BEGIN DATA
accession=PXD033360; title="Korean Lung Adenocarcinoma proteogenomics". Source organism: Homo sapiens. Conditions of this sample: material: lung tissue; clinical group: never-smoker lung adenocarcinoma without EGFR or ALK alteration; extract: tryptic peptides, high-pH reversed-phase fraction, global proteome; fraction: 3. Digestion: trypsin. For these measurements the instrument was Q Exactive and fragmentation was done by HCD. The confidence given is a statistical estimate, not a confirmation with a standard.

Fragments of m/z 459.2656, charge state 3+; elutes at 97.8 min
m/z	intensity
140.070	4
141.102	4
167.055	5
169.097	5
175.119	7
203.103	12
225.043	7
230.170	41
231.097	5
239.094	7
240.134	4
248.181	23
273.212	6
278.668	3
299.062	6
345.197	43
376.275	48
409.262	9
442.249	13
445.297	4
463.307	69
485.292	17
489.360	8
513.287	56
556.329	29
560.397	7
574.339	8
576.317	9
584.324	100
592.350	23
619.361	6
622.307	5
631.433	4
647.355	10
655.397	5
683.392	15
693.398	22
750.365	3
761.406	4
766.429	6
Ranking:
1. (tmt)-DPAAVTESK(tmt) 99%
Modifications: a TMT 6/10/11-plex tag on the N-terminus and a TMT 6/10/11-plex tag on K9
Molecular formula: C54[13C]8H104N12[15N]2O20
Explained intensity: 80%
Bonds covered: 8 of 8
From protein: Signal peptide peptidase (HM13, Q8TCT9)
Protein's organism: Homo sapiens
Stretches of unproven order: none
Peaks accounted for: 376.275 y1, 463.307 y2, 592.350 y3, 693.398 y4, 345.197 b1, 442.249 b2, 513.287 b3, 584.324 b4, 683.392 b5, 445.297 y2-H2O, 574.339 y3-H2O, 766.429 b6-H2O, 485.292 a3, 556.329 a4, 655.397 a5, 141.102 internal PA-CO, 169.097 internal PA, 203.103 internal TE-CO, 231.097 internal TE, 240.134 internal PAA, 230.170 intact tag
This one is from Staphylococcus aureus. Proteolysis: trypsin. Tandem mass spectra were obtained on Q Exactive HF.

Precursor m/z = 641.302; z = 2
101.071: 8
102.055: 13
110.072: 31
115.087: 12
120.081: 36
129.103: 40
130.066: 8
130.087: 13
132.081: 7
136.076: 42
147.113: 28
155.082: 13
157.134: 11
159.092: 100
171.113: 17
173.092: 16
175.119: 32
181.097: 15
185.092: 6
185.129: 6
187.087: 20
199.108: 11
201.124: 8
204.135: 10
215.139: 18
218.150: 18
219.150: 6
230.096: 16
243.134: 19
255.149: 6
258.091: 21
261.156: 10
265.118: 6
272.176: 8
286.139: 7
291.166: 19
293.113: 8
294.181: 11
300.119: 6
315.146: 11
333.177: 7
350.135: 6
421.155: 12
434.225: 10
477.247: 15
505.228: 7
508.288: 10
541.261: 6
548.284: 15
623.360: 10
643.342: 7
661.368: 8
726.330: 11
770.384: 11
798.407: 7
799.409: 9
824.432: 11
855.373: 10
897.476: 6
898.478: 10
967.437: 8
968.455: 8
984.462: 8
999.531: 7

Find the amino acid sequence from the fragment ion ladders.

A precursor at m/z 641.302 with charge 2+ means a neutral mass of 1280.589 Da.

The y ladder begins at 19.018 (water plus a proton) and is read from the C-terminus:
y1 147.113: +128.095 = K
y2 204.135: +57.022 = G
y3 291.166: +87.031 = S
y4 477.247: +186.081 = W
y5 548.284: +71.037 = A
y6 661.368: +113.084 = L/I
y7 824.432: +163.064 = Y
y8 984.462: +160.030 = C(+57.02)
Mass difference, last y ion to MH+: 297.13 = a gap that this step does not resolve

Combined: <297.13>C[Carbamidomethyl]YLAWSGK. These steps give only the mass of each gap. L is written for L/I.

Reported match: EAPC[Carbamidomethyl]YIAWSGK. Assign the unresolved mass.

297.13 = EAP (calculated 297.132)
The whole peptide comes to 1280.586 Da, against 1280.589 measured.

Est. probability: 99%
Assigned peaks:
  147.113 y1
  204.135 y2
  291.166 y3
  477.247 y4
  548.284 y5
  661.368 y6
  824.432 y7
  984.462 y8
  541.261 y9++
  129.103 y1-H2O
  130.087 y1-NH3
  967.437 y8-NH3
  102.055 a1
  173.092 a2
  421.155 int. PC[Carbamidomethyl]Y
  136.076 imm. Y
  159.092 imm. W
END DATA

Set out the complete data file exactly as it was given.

accession=PXD033360; title="Korean Lung Adenocarcinoma proteogenomics". Source organism: Homo sapiens. Conditions of this sample: material: lung tissue; clinical group: never-smoker lung adenocarcinoma without EGFR or ALK alteration; extract: tryptic peptides, high-pH reversed-phase fraction, global proteome; fraction: 3. Digestion: trypsin. For these measurements the instrument was Q Exactive and fragmentation was done by HCD. The confidence given is a statistical estimate, not a confirmation with a standard.

Fragments of m/z 459.2656, charge state 3+; elutes at 97.8 min
m/z	intensity
140.070	4
141.102	4
167.055	5
169.097	5
175.119	7
203.103	12
225.043	7
230.170	41
231.097	5
239.094	7
240.134	4
248.181	23
273.212	6
278.668	3
299.062	6
345.197	43
376.275	48
409.262	9
442.249	13
445.297	4
463.307	69
485.292	17
489.360	8
513.287	56
556.329	29
560.397	7
574.339	8
576.317	9
584.324	100
592.350	23
619.361	6
622.307	5
631.433	4
647.355	10
655.397	5
683.392	15
693.398	22
750.365	3
761.406	4
766.429	6
Ranking:
1. (tmt)-DPAAVTESK(tmt) 99%
Modifications: a TMT 6/10/11-plex tag on the N-terminus and a TMT 6/10/11-plex tag on K9
Molecular formula: C54[13C]8H104N12[15N]2O20
Explained intensity: 80%
Bonds covered: 8 of 8
From protein: Signal peptide peptidase (HM13, Q8TCT9)
Protein's organism: Homo sapiens
Stretches of unproven order: none
Peaks accounted for: 376.275 y1, 463.307 y2, 592.350 y3, 693.398 y4, 345.197 b1, 442.249 b2, 513.287 b3, 584.324 b4, 683.392 b5, 445.297 y2-H2O, 574.339 y3-H2O, 766.429 b6-H2O, 485.292 a3, 556.329 a4, 655.397 a5, 141.102 internal PA-CO, 169.097 internal PA, 203.103 internal TE-CO, 231.097 internal TE, 240.134 internal PAA, 230.170 intact tag
This one is from Staphylococcus aureus. Proteolysis: trypsin. Tandem mass spectra were obtained on Q Exactive HF.

Precursor m/z = 641.302; z = 2
101.071: 8
102.055: 13
110.072: 31
115.087: 12
120.081: 36
129.103: 40
130.066: 8
130.087: 13
132.081: 7
136.076: 42
147.113: 28
155.082: 13
157.134: 11
159.092: 100
171.113: 17
173.092: 16
175.119: 32
181.097: 15
185.092: 6
185.129: 6
187.087: 20
199.108: 11
201.124: 8
204.135: 10
215.139: 18
218.150: 18
219.150: 6
230.096: 16
243.134: 19
255.149: 6
258.091: 21
261.156: 10
265.118: 6
272.176: 8
286.139: 7
291.166: 19
293.113: 8
294.181: 11
300.119: 6
315.146: 11
333.177: 7
350.135: 6
421.155: 12
434.225: 10
477.247: 15
505.228: 7
508.288: 10
541.261: 6
548.284: 15
623.360: 10
643.342: 7
661.368: 8
726.330: 11
770.384: 11
798.407: 7
799.409: 9
824.432: 11
855.373: 10
897.476: 6
898.478: 10
967.437: 8
968.455: 8
984.462: 8
999.531: 7

Find the amino acid sequence from the fragment ion ladders.

A precursor at m/z 641.302 with charge 2+ means a neutral mass of 1280.589 Da.

The y ladder begins at 19.018 (water plus a proton) and is read from the C-terminus:
y1 147.113: +128.095 = K
y2 204.135: +57.022 = G
y3 291.166: +87.031 = S
y4 477.247: +186.081 = W
y5 548.284: +71.037 = A
y6 661.368: +113.084 = L/I
y7 824.432: +163.064 = Y
y8 984.462: +160.030 = C(+57.02)
Mass difference, last y ion to MH+: 297.13 = a gap that this step does not resolve

Combined: <297.13>C[Carbamidomethyl]YLAWSGK. These steps give only the mass of each gap. L is written for L/I.

Reported match: EAPC[Carbamidomethyl]YIAWSGK. Assign the unresolved mass.

297.13 = EAP (calculated 297.132)
The whole peptide comes to 1280.586 Da, against 1280.589 measured.

Est. probability: 99%
Assigned peaks:
  147.113 y1
  204.135 y2
  291.166 y3
  477.247 y4
  548.284 y5
  661.368 y6
  824.432 y7
  984.462 y8
  541.261 y9++
  129.103 y1-H2O
  130.087 y1-NH3
  967.437 y8-NH3
  102.055 a1
  173.092 a2
  421.155 int. PC[Carbamidomethyl]Y
  136.076 imm. Y
  159.092 imm. W